With human-influenced global calamity on the rise, many in my generation have decided to incorporate environmentally friendly practices into our lives and daily routines. Recycling, hybrid vehicles and solar power are the rave in an attempt to transform an industrial infrastructure into a more sustainable and environmentally sound system. I was inspired by my love of gardening, and by the idea of decreasing my environmental footprint through every meal, to dig into organic gardening to till my backyard and cover every arable square foot with "organic" plants.
This proved to be more difficult than I had imagined. I had some free time between college and medical school, but I never thought I would be spending my summer hours on back-breaking work, digging out two feet of soil in the high heat of Miami, mixing in peat moss and cow manure and finally adding a thick layer of mulch.
The key to organic food is the soil. A wise gardener once told me that if I do only one thing, it should be to protect and nurture the soil that holds my plants. From the soil all else will grow. To be certified organic means that no man-made chemicals can touch the soil I planted in. That couldn't be too hard, I thought; people were farming long before those chemicals were invented.
The modern organic movement got underway in the early 20th century, propelled by two Westerners who had been profoundly influenced by my ancestral home, India. The British botanist Sir Albert Howard, working in Bengal as an agricultural advisor from 1905 to 1924, concluded that Western "scientific " agricultural practices were inferior to the traditional Indian methods. His findings are explained in his influential book, An Agricultural Testament. And in Germany, the Austrian Rudolph Steiner developed a comprehensive organic farming system which he called biodynamic agriculture. Steiner was very active in the Theosophical Society, which is rooted in Hindu and Buddhist mysticism; its headquarters is still located in Adyar, Tamil Nadu, not far from where my own parents were raised.
Steiner believed that the world and everything in it has a spiritual nature, and that inorganic matter cannot supplement the soil spiritually as organic matter can. Sustainable farming practices are based on the principle of harmony between organisms within the soil, which harbor a rich and diverse community ranging from earthworms to microscopic bacteria.
I proudly purchased 40-pound bags of cow manure and carried them through my house to the backyard. These would be the soul and heart of my garden beds and future plants. To thwart harmful nematodes, which can severely damage many crops, I armed my garden with marigolds. The roots of these lovely flowers produce natural chemicals toxic to nematodes.
I did not realize that it can take several years to build a healthy soil. When starting an organic garden, the first years can be quite discouraging. My corn was devoured by aphids and wilted to the ground, but the rest of my crops–beans, squash, tomatoes, peppers, cucumbers and assorted herbs–did well.Ê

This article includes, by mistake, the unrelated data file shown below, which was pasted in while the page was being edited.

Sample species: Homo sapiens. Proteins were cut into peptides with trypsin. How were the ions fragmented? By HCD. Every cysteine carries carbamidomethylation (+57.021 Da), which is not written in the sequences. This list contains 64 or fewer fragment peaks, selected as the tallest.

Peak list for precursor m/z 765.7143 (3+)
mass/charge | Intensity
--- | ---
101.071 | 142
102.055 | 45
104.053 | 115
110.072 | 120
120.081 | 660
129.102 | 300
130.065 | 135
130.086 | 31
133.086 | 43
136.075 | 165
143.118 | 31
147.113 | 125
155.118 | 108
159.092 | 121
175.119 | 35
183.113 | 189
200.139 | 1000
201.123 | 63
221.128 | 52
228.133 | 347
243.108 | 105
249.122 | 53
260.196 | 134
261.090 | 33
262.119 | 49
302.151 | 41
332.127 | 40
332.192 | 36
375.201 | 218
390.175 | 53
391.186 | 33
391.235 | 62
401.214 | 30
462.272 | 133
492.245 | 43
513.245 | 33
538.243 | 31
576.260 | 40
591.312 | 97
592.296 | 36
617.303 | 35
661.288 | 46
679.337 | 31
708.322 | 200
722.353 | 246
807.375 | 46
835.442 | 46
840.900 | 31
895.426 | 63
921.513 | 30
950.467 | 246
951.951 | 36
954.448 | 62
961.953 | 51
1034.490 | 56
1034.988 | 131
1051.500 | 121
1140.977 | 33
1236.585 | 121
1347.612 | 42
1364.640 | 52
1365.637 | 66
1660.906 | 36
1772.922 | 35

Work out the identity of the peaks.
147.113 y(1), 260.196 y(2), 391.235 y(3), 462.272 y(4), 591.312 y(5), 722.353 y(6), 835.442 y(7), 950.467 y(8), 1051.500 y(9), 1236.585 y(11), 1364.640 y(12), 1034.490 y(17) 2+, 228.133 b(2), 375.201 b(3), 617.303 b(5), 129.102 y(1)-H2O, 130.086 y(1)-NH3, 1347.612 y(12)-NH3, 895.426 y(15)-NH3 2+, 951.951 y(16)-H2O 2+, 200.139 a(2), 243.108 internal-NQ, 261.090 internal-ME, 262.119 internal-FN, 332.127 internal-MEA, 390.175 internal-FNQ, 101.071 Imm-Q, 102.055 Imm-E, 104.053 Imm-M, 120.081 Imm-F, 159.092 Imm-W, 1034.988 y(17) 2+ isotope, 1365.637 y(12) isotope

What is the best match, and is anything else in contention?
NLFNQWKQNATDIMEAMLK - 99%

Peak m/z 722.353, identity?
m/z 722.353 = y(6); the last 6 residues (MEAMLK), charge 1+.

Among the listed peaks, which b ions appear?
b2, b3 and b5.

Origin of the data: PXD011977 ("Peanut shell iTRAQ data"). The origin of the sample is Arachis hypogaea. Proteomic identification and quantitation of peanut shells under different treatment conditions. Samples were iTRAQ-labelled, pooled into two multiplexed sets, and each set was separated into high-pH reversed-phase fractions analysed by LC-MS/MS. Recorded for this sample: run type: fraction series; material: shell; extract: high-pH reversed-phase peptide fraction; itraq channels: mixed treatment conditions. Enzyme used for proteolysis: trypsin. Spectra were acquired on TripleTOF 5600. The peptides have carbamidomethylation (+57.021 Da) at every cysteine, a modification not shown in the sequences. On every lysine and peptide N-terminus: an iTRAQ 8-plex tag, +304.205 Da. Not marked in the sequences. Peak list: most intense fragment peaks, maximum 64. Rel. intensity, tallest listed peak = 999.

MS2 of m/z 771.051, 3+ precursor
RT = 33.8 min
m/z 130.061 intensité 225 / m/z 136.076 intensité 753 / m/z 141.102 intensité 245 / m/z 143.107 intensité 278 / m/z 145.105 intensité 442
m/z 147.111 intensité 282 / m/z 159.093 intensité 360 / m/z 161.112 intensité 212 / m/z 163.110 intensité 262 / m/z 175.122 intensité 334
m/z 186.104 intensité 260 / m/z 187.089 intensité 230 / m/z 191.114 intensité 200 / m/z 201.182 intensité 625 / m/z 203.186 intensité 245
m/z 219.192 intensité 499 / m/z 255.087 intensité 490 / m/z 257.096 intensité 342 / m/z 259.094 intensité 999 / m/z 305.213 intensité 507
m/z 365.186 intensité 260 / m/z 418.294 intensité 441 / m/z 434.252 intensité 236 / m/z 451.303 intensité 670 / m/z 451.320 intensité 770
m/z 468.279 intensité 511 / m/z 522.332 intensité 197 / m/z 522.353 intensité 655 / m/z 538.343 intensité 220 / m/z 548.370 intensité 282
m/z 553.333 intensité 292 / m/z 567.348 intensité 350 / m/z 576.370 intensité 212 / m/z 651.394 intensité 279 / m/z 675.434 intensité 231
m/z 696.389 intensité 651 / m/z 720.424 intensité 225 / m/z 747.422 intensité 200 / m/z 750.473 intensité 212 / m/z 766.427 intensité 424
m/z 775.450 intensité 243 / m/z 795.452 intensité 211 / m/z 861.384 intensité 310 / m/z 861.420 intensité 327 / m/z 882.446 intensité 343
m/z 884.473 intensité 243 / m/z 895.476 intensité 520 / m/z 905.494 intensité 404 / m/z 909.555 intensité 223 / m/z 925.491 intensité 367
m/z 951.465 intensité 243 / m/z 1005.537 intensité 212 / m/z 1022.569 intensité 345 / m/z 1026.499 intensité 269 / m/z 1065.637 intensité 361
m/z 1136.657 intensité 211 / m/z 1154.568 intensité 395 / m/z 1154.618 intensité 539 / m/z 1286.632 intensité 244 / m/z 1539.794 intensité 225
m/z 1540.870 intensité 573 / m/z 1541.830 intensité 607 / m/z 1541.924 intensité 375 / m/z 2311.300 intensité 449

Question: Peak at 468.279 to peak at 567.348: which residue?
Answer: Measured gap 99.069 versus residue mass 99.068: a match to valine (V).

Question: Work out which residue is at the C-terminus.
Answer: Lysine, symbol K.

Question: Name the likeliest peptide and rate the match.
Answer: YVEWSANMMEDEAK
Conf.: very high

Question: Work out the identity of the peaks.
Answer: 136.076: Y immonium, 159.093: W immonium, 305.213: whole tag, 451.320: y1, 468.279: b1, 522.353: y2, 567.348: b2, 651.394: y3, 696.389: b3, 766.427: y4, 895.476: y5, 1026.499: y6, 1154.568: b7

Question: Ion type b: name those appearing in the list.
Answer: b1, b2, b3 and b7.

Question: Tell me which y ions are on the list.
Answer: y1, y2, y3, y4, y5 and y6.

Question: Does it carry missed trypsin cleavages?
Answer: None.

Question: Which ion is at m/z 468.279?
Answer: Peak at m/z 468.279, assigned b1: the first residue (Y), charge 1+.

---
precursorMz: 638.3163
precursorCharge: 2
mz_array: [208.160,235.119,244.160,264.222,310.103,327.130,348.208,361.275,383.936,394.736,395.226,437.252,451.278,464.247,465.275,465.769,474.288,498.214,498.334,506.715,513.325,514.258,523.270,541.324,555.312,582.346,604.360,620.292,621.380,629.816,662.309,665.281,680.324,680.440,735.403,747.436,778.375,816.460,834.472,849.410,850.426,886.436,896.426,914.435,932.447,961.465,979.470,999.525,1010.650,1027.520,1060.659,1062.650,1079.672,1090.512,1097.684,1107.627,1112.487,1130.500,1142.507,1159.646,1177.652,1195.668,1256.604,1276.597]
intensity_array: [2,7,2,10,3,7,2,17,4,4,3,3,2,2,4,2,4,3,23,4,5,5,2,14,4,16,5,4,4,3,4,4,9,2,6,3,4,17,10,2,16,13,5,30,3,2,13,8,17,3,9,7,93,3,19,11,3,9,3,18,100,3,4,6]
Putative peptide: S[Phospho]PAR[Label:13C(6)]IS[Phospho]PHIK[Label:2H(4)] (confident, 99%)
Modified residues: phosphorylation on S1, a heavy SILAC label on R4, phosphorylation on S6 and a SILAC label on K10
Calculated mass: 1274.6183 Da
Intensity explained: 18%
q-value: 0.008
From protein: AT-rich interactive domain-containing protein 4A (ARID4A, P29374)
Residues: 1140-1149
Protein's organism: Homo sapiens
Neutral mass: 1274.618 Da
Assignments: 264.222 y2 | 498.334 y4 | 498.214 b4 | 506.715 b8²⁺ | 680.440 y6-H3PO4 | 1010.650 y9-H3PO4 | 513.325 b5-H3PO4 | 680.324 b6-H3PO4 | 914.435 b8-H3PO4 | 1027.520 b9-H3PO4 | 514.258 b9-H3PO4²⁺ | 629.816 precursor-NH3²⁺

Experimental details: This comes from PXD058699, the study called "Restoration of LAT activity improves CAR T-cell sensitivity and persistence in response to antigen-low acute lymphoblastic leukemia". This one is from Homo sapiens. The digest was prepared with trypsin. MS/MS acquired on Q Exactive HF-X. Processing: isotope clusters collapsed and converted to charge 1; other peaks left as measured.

I found a studyÊconcluding organic crops attained a 95% yield when compared to those grown under chemical methods. Over the long run, the unsustainable, soil-depleting practices of chemical agriculture cannot compare with soil-building organic practices. A recent Cornell University study found that around the world, soil is being swept and washed away 10 to 40 times faster than it is being replenished; see http:/www.news.cornell.edu/stories/March06/soil.erosion.threat.ssl.html. [http:/www.news.cornell.edu/stories/March06/soil.erosion.threat.ssl.html.] A Purdue University webpage (http:/www.ces.purdue.edu/extmedia/AY/AY-228.html [http:/www.ces.purdue.edu/extmedia/AY/AY-228.html]) points out that soils high in organic matter are less susceptible to erosion.
Converting a suburban backyard to food production presented some unanticipated challenges. Food plants are not as decorative as flowers, and my disorderly network of wooden trellises and shade cloth did not enhance visual appeal. One friend describes my backyard as a shantytown. But to me there is beauty in a row of peas growing up and over a bare wooden trellis. I see a spiritual splendor in my simple, homey vegetable garden, especially when contrasted with the surrounding metropolis of Miami.
My parents, generally supportive of my endeavors, were less than delighted at losing their well-kept lawn. It didn't help that while digging the garden bed, I encountered a sixty-year-old sprinkler system. A word to the wise: don't cut a pipe running through your backyard when you don't know what's inside it. Attempting to remove the pipe, I caused a flood that cost $200 to fix.
I believe that the decrease in food costs and the lessened environmental impact will pay off in time. Furthermore, I consider growing and buying organic products an extension of ahimsa. Whereas Western theology considers that nature is a gift from God to be exploited, Hinduism sees God as present within nature. Environmentally sound practices are a part of a greater Hindu legacy of honoring the earth and all living beings and seeking to do harm to none. Organic gardening is one small Gandhian step in this direction. I am hopeful that these considerations will eventually dispel my parents' ire and earn their enthusiastic approval of our backyard vegetable garden.